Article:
We are guided by international standards – Statistical Service


Accra , March 30, GNA – The Ghana Statistical Service (GSS) has stated that it is always guided by internationally acceptable standards, methodologies and best practices in the production and dissemination of credible and verifiable data.

The GSS said it is guided by its core values and ethics, the UN Fundamental Principles of Official Statistics and the African Charter of Statistics to produce data to enhance the formulation and implementation of relevant policies.

The GSS made this statement in reaction to a lecture by Dr Mahamudu Bawumia, in which he highlighted certain flaws in the Gross Domestic Product (GDP) and inflation data compiled by the GSS.

Dr Bawumia, in his lecture queried the overall 2009 non-oil GDP growth rate which was 2.2 percent, whereas agriculture sector grew by 7.2 percent, industry by 4.5 percent and services by 5.6 percent.

The GSS establishes that there was an error during the transmission of the data unto its website, and the correct figure is 4.8 percent, and not 2.2 percent which has subsequently been identified and corrected.

Dr Bawumia who is also an Economist questioned why the real growth rates for indirect taxes are equal to the real growth at basic prices for all the years since 2009.

The GSS explains that the method for computing net indirect taxes in constant prices has been revised to align with the recommended treatment outlined in the 2008 system of national accounts and is constant with GSS’ revisions policy.

Hence, the slight differences between the growth rates in GDP at basic prices and growth rates in net indirect taxes might be admissible.

Issues regarding the disparity between the GSS and Ministry of Finance’s (MoF) indirect taxes at constant 2006 prices were also raised.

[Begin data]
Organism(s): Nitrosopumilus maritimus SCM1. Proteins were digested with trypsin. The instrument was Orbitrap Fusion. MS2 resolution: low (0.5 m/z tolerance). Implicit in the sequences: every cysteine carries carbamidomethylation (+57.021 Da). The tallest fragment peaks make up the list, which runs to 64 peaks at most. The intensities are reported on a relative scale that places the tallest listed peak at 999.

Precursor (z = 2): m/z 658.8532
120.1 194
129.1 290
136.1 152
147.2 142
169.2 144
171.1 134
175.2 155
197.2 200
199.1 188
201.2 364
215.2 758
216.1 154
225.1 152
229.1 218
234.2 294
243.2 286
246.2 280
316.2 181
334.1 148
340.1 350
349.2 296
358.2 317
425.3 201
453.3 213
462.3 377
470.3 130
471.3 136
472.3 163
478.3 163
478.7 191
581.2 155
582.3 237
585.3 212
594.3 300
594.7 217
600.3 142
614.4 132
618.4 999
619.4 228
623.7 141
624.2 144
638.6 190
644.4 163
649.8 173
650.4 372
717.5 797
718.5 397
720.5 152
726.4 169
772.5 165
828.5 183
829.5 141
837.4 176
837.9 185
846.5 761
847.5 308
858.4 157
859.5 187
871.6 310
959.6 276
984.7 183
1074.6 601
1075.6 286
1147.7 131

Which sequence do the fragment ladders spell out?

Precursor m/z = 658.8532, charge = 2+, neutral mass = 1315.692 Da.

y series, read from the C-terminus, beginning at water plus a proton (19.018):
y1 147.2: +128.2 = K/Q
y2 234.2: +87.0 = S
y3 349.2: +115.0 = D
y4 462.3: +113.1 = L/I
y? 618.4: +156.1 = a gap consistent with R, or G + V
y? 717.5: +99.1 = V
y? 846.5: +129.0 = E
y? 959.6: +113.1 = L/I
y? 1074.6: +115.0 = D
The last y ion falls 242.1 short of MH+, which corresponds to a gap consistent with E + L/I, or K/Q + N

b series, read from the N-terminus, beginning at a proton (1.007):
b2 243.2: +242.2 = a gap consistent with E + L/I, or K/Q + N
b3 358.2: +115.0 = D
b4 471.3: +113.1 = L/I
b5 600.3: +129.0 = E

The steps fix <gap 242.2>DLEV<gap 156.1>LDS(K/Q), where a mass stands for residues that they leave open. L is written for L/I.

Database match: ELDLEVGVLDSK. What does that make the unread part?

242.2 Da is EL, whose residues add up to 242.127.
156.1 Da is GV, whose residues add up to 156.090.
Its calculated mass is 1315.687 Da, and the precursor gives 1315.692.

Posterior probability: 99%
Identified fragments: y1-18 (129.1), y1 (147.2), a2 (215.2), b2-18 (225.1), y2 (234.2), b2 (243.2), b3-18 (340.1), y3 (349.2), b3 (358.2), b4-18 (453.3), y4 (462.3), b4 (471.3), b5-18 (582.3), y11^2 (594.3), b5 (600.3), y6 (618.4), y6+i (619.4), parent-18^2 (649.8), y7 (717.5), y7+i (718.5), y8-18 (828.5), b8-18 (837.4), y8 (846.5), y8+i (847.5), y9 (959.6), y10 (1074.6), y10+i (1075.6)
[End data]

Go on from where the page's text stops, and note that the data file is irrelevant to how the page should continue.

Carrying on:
The GSS explained that the figure attributed to MoF was for quarter two of 2014 whilst that of GSS relates to quarter three of 2014.

Also, the GSS stated that MoF provides the nominal indirect taxes which are used by GSS to compute the net indirect taxes at constant prices and the table cited by Dr Bawumia on net indirect taxes are both estimates from GSS where column two of the table refers to estimates for quarter three, the third column refers to quarter two estimates.

In the third quarter of 2014, the method for estimating indirect taxes was revised based on the recommended treatment of net indirect taxes and that accounted for the differences in the two estimates said the GSS.

On issues relating to inflation as raised by Dr Bawumia, with regard to the difference in food prices quoted by Ministry of Food and Agriculture (MOFA) and GSS, the GSS stated that   it produces inflation rates for food which include non-alcoholic beverages and non-food, while MOFA compiles information on average food prices only.

Furthermore, the GSS collects prices from fixed outlets in forty-two selected market centres across the country whiles the MOFA on the other hand collects average prices of 24 food items from the ten regional capitals and five other centres namely Techiman, Obuasi, Ejura, Mankessim and Tema.

The GSS added that the coverage and methodologies used by itself and MOFA   differ and do not have a direct correspondence, therefore, statistically they are incomparable.

The GSS established that it has been producing consumer price indices and inflation for the country since 1965 and it is therefore prepared to offer further clarifications to any individual or group of persons on any statistical issue especially issues relating to inflation and GDP.

GNA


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